Alla Ilyina, 32, was put in coronavirus quarantine after she reported having a sore throat following a trip to Hainan, China, in January.
She was quarantined at St Petersburg’s Botkins Hospital for Infectious Diseases and was not allowed to leave despite testing negative for coronavirus.
Ms Ilyina said she was ordered to stay in quarantine for two weeks despite testing negative.
“All three tests showed I was completely healthy, so why the hell the quarantines?” she wrote in an Instagram post on 7 February.
She later described how she short-circuited an electronic lock on her door and escaped to her flat in St Petersburg.
“I drew up a map before and made a detailed plan,” she told The Moscow Times. “When evening came and the medical staff had let their guard down, I short-circuited the magnetic lock in my containment room and opened the door.
“I studied physics, which helped. Our Constitution guarantees freedom. I didn’t understand why I had to stay in a hospital cage.”
Attempts by police to bring her back to the hospital by force were resisted by Ms Ilyina, who refused to open the door to them.
Her escape prompted St Petersburg’s chief sanitary doctor to sue Ms Ilyina for breaking quarantine rules and endangering public health.
Her hearing took place in a courtroom equipped with a germicidal lamp, said St Petersburg’s Petrogradsky District Court, who ruled she “is subject to forced hospitalisation”.
Vitaly Cherkasov, who represented Ms Ilyina, said she would appeal the verdict and would need to test negative for coronavirus three times before she could be released.
He added she was in good spirits despite the ruling and said: “She has everything necessary in her room, even a television which she didn’t have last time.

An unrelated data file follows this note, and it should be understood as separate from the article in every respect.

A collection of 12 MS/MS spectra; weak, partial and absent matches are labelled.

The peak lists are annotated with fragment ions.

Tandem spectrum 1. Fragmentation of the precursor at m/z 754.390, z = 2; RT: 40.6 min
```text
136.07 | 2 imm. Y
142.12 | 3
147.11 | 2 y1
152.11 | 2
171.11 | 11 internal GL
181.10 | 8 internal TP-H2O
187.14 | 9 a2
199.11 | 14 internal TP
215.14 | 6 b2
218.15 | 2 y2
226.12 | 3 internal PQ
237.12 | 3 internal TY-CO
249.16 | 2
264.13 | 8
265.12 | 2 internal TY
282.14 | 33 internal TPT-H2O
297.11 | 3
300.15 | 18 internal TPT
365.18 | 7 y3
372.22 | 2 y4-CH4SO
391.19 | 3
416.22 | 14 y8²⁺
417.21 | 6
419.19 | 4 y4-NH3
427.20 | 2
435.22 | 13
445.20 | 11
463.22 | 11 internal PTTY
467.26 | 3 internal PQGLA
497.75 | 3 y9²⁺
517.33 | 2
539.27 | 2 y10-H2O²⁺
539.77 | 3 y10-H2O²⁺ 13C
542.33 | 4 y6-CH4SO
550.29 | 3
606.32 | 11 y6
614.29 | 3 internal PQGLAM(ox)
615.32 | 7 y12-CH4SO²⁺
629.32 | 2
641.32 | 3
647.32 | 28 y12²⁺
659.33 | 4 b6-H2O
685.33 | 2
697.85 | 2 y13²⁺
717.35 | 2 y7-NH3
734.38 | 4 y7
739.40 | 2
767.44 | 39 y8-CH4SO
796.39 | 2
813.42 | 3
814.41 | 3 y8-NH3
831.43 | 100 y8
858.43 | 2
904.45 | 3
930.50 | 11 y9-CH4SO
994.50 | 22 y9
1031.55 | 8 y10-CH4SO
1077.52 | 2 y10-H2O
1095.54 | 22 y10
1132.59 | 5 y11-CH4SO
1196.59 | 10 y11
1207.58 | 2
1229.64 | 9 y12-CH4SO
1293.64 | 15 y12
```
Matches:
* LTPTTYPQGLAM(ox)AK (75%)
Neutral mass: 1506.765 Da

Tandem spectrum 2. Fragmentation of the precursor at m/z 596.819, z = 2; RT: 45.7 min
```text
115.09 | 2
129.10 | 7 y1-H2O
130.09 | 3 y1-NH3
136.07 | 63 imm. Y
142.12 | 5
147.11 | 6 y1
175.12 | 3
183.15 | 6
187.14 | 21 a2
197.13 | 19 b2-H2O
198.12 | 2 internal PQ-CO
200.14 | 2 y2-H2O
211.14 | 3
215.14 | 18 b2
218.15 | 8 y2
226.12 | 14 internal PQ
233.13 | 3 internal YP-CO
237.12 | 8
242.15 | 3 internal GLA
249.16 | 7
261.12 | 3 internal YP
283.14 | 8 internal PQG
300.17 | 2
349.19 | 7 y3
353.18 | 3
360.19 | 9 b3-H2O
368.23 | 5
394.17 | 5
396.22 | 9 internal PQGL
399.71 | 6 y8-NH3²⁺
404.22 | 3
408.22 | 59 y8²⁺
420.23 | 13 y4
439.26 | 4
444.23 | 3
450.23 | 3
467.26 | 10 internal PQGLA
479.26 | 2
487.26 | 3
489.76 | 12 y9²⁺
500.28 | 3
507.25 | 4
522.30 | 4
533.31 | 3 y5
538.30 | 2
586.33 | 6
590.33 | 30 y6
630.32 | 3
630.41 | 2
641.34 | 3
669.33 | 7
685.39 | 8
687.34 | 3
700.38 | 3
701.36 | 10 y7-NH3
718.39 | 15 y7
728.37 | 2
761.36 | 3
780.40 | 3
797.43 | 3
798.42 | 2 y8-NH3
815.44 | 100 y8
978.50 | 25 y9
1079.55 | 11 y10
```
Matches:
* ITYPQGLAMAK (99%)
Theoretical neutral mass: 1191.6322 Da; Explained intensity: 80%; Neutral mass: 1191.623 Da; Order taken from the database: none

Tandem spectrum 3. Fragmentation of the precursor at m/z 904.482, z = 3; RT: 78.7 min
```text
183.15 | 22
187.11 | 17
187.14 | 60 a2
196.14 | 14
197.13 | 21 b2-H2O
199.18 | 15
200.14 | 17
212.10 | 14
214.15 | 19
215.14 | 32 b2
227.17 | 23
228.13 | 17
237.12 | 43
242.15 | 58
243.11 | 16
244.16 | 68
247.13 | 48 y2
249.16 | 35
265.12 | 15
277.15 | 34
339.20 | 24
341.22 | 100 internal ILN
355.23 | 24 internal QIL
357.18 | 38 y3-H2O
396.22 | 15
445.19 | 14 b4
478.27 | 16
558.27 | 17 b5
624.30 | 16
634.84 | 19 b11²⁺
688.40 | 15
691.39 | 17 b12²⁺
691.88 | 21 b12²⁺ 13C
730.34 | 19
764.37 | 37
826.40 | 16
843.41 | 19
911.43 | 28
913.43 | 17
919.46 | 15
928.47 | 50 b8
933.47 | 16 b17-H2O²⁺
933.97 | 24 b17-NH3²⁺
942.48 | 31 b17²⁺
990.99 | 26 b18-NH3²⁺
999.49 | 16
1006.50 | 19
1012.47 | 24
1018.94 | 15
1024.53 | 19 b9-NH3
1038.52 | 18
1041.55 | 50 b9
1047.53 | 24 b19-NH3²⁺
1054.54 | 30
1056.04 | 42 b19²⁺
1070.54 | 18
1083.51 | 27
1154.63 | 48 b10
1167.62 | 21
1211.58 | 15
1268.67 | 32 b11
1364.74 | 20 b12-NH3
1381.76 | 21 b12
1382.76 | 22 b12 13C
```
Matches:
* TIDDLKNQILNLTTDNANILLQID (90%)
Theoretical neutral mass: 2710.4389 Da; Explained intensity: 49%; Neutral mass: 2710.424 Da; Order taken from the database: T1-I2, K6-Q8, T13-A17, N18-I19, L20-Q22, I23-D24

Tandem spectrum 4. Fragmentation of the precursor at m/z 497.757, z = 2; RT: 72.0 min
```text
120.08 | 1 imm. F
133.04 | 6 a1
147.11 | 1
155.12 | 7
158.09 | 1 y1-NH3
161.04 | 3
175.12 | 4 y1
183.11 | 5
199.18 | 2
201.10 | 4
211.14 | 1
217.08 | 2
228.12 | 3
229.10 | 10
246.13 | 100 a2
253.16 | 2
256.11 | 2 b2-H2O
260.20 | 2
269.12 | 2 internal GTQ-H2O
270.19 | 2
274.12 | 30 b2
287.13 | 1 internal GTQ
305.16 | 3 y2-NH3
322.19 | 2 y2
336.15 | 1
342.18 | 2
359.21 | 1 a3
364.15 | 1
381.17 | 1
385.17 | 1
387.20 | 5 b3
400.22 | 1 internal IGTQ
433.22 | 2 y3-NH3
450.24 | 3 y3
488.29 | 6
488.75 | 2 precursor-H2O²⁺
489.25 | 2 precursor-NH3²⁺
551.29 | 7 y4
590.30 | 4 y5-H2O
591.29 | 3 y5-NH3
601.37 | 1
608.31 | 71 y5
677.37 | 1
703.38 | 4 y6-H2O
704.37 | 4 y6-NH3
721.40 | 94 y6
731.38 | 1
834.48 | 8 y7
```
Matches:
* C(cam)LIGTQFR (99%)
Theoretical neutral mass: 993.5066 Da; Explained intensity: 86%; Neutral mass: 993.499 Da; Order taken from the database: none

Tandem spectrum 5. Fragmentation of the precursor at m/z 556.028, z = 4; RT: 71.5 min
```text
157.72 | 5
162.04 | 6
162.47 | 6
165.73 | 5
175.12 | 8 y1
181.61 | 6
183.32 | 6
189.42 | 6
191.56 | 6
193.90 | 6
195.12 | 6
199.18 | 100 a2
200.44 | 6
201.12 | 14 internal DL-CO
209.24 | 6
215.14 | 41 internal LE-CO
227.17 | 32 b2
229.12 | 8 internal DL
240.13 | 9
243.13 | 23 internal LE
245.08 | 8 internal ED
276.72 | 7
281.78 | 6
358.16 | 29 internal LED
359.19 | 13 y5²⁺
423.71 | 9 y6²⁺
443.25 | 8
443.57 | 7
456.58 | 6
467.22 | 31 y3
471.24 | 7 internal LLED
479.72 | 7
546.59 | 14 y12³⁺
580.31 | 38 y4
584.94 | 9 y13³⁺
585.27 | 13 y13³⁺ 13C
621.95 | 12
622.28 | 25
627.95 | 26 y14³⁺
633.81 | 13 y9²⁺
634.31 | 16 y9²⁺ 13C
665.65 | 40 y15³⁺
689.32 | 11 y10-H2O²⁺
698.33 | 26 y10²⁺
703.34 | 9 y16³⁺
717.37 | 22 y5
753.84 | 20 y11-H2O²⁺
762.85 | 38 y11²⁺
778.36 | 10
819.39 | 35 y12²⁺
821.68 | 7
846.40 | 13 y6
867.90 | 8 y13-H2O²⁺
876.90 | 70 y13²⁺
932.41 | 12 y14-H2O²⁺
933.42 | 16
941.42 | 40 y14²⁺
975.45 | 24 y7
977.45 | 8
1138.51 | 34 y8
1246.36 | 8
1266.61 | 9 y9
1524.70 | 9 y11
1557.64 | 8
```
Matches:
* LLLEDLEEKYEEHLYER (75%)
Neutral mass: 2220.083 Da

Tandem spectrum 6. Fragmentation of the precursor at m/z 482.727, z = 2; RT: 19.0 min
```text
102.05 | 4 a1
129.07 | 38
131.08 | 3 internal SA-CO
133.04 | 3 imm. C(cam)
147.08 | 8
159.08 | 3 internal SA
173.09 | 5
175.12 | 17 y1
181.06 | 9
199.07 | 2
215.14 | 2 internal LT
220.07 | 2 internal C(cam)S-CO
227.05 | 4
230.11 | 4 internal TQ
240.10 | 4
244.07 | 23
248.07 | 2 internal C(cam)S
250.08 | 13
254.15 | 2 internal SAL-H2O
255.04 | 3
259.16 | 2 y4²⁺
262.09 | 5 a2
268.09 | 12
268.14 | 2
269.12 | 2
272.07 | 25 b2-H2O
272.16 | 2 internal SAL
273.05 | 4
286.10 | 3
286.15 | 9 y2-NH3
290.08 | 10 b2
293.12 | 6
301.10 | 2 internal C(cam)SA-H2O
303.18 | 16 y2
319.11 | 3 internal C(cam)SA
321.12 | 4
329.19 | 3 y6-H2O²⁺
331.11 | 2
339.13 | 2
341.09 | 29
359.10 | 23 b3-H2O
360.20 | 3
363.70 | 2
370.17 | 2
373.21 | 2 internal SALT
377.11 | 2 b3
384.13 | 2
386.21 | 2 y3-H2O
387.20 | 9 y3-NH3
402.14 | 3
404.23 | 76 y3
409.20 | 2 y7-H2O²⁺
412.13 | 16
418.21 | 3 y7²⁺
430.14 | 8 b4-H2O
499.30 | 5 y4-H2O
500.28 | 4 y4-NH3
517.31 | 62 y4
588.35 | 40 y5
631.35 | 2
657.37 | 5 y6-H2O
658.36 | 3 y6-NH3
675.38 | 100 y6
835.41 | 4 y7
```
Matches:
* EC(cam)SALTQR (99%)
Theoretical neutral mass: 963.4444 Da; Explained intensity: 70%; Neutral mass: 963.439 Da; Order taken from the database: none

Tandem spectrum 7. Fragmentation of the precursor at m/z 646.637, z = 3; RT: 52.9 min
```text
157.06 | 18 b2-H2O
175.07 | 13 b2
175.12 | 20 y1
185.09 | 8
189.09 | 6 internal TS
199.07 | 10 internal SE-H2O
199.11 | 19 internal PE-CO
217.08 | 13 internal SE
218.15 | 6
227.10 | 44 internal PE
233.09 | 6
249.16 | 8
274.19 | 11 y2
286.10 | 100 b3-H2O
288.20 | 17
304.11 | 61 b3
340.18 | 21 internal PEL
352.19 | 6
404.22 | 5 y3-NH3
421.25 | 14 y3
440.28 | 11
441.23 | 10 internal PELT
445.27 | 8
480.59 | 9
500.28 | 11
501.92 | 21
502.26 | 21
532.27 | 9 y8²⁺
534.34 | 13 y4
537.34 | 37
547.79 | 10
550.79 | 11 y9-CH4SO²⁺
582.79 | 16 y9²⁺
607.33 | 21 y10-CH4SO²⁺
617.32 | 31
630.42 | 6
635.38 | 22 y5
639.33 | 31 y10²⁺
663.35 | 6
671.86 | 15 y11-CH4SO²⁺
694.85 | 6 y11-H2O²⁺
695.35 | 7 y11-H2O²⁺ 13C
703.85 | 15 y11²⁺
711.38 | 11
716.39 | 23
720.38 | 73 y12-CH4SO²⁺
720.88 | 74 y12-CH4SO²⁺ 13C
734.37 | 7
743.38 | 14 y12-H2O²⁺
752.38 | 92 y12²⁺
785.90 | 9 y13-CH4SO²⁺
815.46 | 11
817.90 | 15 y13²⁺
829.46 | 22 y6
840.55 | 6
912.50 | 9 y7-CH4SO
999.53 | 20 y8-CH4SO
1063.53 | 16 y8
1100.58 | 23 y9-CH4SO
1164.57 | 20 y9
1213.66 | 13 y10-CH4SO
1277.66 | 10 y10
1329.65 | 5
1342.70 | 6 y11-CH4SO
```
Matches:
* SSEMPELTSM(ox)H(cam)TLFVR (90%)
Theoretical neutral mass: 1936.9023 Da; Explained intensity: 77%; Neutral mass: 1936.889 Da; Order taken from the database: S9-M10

“She is satisfied with the conditions at the moment.”
According to local media, Ms Ilyina isn’t the first person to have escaped quarantine while coronavirus precautions are ongoing.
A mother and her son reportedly jumped out of a hospital window to flee in the city of Samara.
Guzel Neder, 34, and her son were put in quarantine for four days after they also returned from Hainan, but she discovered she was pregnant while in hospital.
She told The Moscow Times she was afraid of being infected by other patients and that “the conditions there were awful”.
“Doctors were very unprofessional and not wearing any protective gear,” Ms Neder said. Both she and her son were reportedly given clean bills of health three days after leaving the hospital.
There have been two confirmed cases of the virus in Russia, both Chinese nationals who have recovered and been released from hospital.
Over 20,000 people have been quarantined in Russia upon their arrival from China, said the country’s consumer safety watchdog.
One Russian citizen aboard the Diamond Princess cruise ship currently quarantined off the port of Yokohama, Japan, was infected, said the Russian embassy in Japan on Monday.
Additional reporting by agencies